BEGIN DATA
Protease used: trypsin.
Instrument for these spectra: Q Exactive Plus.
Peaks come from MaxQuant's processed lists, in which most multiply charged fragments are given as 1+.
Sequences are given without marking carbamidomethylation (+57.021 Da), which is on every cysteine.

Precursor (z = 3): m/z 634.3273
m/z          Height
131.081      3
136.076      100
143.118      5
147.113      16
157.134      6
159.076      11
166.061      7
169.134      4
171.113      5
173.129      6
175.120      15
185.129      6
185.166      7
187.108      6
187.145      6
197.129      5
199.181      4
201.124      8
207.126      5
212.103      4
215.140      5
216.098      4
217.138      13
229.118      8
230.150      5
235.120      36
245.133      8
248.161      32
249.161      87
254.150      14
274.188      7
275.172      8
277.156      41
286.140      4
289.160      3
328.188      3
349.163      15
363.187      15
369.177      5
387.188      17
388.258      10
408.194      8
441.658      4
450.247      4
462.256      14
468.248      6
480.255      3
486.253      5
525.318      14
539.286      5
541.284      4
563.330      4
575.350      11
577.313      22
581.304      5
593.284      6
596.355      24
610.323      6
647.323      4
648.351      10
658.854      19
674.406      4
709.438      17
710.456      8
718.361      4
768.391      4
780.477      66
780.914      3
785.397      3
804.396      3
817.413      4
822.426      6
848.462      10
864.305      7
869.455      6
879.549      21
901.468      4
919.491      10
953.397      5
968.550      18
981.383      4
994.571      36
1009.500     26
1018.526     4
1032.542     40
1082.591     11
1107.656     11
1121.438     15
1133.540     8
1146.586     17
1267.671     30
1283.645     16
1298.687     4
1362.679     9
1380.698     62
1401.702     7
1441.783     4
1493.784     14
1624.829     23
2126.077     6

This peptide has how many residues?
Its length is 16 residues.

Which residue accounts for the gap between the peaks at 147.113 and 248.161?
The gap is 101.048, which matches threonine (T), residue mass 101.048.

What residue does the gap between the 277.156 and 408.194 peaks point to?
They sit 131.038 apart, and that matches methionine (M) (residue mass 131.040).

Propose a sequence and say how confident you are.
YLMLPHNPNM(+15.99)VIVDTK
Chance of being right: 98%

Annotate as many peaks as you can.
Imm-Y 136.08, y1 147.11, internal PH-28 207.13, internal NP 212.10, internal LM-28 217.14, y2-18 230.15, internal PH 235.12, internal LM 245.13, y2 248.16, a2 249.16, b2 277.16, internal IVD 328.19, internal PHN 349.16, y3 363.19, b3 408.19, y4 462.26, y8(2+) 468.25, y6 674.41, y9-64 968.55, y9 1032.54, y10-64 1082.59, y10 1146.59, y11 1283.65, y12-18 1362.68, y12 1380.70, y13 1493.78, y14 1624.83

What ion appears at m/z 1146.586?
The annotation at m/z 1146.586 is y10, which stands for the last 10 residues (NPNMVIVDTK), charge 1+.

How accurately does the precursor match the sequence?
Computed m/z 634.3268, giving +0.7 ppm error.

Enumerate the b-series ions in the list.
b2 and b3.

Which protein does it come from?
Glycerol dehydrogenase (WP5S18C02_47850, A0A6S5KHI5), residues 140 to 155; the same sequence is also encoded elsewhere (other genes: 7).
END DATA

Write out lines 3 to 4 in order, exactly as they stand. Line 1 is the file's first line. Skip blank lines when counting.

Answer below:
Peaks come from MaxQuant's processed lists, in which most multiply charged fragments are given as 1+.
Sequences are given without marking carbamidomethylation (+57.021 Da), which is on every cysteine.